Words Matter

In the November issue of the Atlantic Monthly, Stephen Pinker, a professor at Harvard, write a surprisingly stupid article saying “that People believe, contrary to logic, that certain words can corrupt the moral order.” A professor of emeritus of English took issue with him in the current issue and his response only made it more evident that he doesn’t know what he’s talking about. I have therefore sent the following letter to the Atlantic. You can hold your breath and wait for it to be published – or not – later this year sometime or read it below:

I am surprised that someone who understands so little of the power of language should be writing columns for the Atlantic Monthly and teaching about it at Harvard. The November column struck me at the time as an example of confused thinking, but his response to the letters to the editor about that column makes it clear he doesn’t know what words can do.

Pinker refers to the “N” word without discussing it. It needs discussion if he is to understand. It is an infamous example of a word that expresses an attitude toward others that is destructive of civil relationships and can create trouble as surely as shouting “Fire” in a crowded theater. Don’t tell me that “Sticks and stones may break my bones, but words will never hurt me.” Words are weapons as surely as swords. They are intended to hurt, and they do.

The notion that words have power is, he tells us, a “quirk in our psychology” that has the ability to “activate primitive emotional circuits in the brain.” I wonder whether he doesn’t have that same quirk and whether organizing Harvard students to yell, “Pinker is a fool” at regular intervals would activate his circuits or not?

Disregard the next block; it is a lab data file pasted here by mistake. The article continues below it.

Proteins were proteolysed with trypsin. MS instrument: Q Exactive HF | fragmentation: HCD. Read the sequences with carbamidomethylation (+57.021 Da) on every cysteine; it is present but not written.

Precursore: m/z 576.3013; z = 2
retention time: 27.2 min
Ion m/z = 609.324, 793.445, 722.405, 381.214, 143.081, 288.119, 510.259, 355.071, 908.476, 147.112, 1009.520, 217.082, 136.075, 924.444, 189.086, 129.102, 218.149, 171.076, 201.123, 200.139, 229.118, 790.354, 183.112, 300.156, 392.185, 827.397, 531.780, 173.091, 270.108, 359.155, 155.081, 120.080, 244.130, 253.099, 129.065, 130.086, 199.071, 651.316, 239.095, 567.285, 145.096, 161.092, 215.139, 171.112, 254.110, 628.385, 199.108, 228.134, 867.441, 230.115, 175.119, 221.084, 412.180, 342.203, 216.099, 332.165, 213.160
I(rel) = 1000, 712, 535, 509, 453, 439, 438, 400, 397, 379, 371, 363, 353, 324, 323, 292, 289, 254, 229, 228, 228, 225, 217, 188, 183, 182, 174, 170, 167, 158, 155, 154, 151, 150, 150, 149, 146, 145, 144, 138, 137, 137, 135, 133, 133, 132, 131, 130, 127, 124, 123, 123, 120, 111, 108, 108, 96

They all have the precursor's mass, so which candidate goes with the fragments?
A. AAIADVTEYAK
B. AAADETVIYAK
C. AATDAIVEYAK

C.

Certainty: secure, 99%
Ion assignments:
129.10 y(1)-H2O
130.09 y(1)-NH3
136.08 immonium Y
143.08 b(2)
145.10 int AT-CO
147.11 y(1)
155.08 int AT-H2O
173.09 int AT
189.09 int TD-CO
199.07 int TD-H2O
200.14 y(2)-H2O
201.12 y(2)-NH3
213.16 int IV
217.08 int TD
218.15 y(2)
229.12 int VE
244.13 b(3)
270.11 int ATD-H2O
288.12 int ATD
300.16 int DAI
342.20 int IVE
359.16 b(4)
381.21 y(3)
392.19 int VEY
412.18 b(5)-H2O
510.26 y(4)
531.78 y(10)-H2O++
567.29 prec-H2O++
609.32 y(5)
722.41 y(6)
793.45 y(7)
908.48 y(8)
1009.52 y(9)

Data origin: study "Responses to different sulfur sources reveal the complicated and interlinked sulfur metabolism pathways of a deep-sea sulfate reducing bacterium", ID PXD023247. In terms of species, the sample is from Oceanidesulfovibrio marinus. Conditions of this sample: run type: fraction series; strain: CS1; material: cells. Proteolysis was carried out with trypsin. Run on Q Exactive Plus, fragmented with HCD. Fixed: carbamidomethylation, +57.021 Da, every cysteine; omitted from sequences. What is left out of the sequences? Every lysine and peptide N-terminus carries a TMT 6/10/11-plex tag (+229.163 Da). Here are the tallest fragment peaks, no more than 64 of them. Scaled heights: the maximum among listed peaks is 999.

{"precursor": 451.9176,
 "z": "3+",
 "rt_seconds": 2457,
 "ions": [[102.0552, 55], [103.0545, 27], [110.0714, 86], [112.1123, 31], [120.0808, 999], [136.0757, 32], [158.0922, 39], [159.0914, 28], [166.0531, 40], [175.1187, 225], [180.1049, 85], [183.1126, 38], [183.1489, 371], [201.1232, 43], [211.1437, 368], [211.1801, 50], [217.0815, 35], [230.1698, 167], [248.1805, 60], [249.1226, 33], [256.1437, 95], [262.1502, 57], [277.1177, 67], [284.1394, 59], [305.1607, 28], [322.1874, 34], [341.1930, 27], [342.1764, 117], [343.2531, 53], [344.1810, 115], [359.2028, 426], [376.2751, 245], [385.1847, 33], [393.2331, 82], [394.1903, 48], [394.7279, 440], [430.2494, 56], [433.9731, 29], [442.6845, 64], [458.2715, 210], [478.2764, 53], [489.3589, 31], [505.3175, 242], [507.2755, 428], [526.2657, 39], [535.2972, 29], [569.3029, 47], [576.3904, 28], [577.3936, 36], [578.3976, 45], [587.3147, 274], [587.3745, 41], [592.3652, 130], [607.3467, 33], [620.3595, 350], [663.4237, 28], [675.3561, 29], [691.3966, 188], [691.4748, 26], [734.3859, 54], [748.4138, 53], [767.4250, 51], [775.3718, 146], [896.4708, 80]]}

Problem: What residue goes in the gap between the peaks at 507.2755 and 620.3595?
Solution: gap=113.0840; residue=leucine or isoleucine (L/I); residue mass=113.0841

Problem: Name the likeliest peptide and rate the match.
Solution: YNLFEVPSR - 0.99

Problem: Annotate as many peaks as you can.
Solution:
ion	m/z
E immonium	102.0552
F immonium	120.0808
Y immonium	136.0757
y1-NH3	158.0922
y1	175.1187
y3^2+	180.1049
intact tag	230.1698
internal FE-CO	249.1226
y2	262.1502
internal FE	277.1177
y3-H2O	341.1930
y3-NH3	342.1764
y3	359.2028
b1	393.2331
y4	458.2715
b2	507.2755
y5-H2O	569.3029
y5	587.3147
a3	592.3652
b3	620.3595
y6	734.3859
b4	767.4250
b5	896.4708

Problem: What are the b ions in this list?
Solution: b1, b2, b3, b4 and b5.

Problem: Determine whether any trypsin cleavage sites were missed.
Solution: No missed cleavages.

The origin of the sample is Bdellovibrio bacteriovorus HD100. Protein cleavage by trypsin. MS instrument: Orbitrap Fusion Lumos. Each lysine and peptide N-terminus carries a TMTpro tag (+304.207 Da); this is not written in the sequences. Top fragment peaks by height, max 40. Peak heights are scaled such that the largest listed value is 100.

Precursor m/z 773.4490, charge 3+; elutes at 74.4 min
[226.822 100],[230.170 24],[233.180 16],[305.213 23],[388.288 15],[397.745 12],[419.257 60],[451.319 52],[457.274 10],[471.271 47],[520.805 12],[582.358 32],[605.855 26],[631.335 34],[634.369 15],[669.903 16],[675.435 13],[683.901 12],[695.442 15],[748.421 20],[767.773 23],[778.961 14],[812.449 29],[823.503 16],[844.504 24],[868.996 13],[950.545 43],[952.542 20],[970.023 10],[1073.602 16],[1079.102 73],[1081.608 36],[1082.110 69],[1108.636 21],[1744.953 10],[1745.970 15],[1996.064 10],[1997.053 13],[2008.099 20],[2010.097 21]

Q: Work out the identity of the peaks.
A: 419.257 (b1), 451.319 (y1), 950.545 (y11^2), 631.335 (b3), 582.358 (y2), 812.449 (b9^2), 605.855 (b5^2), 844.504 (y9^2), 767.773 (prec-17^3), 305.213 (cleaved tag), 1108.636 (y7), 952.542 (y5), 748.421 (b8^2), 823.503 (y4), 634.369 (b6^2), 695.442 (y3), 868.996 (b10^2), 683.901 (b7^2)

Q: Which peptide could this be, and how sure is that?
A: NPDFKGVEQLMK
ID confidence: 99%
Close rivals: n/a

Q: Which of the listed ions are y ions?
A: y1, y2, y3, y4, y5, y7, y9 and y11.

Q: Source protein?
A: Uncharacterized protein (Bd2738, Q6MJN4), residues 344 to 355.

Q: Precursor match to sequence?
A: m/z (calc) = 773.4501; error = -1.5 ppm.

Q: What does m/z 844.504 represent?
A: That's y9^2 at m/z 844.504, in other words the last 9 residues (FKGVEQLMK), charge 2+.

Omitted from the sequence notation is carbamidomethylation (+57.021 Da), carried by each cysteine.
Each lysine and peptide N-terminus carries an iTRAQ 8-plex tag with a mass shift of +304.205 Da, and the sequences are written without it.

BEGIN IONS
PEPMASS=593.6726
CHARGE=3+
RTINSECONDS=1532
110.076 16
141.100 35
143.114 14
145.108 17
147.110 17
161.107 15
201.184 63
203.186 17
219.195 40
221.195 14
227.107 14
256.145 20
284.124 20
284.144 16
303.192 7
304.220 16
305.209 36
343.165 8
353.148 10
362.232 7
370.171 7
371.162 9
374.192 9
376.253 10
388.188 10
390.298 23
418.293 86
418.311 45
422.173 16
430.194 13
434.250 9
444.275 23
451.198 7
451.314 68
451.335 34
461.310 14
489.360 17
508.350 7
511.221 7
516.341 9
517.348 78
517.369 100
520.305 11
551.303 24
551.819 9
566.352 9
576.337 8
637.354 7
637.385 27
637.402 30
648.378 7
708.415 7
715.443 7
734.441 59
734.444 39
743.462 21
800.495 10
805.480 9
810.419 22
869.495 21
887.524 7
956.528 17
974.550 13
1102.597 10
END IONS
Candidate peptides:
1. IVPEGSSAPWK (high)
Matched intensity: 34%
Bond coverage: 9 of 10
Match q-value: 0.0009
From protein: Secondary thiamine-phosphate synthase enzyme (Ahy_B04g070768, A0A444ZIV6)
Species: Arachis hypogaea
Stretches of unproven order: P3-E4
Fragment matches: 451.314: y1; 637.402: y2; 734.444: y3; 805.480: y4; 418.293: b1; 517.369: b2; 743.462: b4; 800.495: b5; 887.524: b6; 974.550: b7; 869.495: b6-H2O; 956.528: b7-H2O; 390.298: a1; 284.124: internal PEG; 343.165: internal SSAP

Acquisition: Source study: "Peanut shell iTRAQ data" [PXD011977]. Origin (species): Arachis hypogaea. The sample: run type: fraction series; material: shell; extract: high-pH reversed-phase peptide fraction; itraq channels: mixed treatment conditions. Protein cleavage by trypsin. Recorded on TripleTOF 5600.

“Surely no one today,” he writes, “believes . . . that an eavesdropping God will punish anyone who impiously invokes him, or that hearing certain words will corrupt a child’s morals.” That misses the point. Using the name of God as freely as people do today, expresses an attitude toward God that is contagious. Where the Name is used irreverently, irreverence is promoted and spread. A society becomes irreligious as a result. That may be irrelevant to Pinker, but not to people of faith.

“Hearing certain words” will not, of itself, “corrupt a child’s morals,” true, but using those words will corrupt society. They change relationships. They tell others what kind of people we are. They signal that we are indifferent to the sensitivities of others, and that will ordinarily extend beyond words to actions. Controlling language by laws is a fruitless endeavor, but respecting the power of language shapes our world. The words we use, whether of race or religion or toilet or sex, tell other people who we are and what we think of them. Is that really of no importance?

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